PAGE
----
Drinking red wine provides a degree of protection against coronary heart disease. Alcohol as such has some advantages that could explain the positive influence on coronary heart disease but probably red wine has greater anti-atherosclerotic or antithrombotic actions than alcohol alone because it contains a variety of polyphenols with their own profile of protective properties. As such red wine is comparable to dark chocolate.
One of the possible mechanisms for polyphenolen to have a positive influence on the cardiovascular system is it’s antioxidant properties.
But the general conclusion from studies over the past few years is that the absorption of polyphenols is insufficient for exerting any antioxidant effect.
You can read about the other possible mechanisms on how polyphenolen can protect the cardiovascular system in a recent post on this blog: How Does Chocolate protect the Heart.
In a recent editorial a common mechanism for both red wine and dark chocolate is discussed. According to the author it is most probable that procyanidine, a flavanol, triggers an endothelial response thereby improving the endothelial function and decreasing the risk on cardiovascular disease. However these claims are based on in vitro research, done in the lab that is. This hypothesis has to be proven in vivo, in real humans and patients. It isn’t even clear how much and what kind of flavanols are absorbed to the bloodstream.
Clinical trials of red wine leading to health claims are unlikely on ethical and safety grounds. Nevertheless, some carefully controlled studies in volunteers could provide useful insights into the relative importance of alcohol versus polyphenol constituents on vascular function
and antithrombotic effects.
As in chocolate not every wine or red wine has a high content of flavanols. White wine has a lower content of flavanols approximately 8 times less and white wines do not contain procyanidins because the juice is fermented without seeds or skin. Procyanidins in red wine are derived mainly from the grape seeds, but owing to their poor solubility, seeds need to be present in the fermenting for at least 10–14 days for extraction of maximum amounts. So most cheap mass produced red wine isn’t fermented during two weeks and lack procyanidins. Manufacturing processes also affect levels of flavanols in chocolate products.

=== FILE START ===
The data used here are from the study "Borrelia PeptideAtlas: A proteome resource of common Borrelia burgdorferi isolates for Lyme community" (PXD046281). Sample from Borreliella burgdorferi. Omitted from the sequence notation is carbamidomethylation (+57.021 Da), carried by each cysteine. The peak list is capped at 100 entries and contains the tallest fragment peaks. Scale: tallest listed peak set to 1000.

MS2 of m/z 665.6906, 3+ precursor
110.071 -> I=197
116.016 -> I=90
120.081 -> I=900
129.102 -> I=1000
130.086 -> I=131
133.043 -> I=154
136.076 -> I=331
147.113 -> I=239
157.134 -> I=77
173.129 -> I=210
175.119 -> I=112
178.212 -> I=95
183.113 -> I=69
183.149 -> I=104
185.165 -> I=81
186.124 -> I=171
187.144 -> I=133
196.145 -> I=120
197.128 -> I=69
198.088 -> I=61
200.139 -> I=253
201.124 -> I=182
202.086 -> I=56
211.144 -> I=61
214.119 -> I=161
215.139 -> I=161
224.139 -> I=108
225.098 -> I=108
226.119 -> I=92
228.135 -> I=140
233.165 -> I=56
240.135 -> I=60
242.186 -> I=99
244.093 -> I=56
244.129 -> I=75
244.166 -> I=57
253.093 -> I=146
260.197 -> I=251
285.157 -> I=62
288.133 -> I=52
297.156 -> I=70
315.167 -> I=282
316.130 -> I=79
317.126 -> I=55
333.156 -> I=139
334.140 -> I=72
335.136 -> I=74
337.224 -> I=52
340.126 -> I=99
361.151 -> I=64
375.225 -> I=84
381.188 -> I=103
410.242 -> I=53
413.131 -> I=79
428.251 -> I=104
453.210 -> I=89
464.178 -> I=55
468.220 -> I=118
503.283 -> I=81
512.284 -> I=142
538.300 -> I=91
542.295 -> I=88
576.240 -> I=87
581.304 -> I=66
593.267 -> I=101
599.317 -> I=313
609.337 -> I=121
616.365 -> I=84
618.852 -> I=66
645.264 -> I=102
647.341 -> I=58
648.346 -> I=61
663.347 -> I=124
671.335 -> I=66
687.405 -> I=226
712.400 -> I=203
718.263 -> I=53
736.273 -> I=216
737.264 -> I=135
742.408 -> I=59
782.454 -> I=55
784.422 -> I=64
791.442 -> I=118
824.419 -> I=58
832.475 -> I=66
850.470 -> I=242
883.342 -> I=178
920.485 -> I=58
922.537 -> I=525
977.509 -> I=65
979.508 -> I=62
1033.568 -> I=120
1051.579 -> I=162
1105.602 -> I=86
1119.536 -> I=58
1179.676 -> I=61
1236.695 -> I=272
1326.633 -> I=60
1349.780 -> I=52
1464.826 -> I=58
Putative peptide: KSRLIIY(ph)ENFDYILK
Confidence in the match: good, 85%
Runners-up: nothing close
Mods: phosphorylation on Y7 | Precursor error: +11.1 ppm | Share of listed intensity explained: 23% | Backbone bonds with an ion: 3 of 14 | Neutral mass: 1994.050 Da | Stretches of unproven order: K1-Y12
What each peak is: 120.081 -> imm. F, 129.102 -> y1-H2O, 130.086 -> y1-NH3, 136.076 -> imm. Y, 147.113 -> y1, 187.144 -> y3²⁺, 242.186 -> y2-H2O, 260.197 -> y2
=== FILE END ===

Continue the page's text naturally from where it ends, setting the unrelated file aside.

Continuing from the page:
It is frequently stated that dark chocolate is a richer-source of flavonoids (often just referred to as antioxidants) than red wine. This is misleading because if it is based on a serving of similar calorific value this difference is no longer apparent. There are also large variations for both red wine and dark chocolate, so a generalisation that one is a better choice is unreliable. A future requirement for product labels to include information on flavanol content is essential for consumers.
It is a pity chocolate with red wine doesn’t taste so well, except port wine but the flavanols content of port wine is not very well known, less attention has been paid to this subject.
You can always take your dark chocolate with green tea.
By the way he recommends no more than 25 gram, or 2.5 squares of dark chocolate, a day. That is much more than the 6 grams advised in another post on this blog: How much chocolate is good for your health.
Based on the evidence to date, there should be a degree of optimism that well-characterised flavanol-rich products will appear with a body of evidence to support meaningful benefits and justify health claims.
The author of this editorial Roger Corder also recently published a book: The Red Wine Diet.
The book is reviewed on The Wine Cask Blog;
He lists specific types of wine and regions of the world where one can generally expect procyanidin rich wine. Therein is the value of the book as a resource.
You can read an interview with the author on Telegraph.co.uk: It’s a diet but not as we know it.
Jim’s Chocolate Mission: reviews of all kind of chocolate.
Chocolate Obsession, news reviews and thoughts on the most perfect of foods.
R. Corder (2008). Red wine, chocolate and vascular health: developing the evidence base Heart, 94 (7), 821-823 DOI: 10.1136/hrt.2008.143909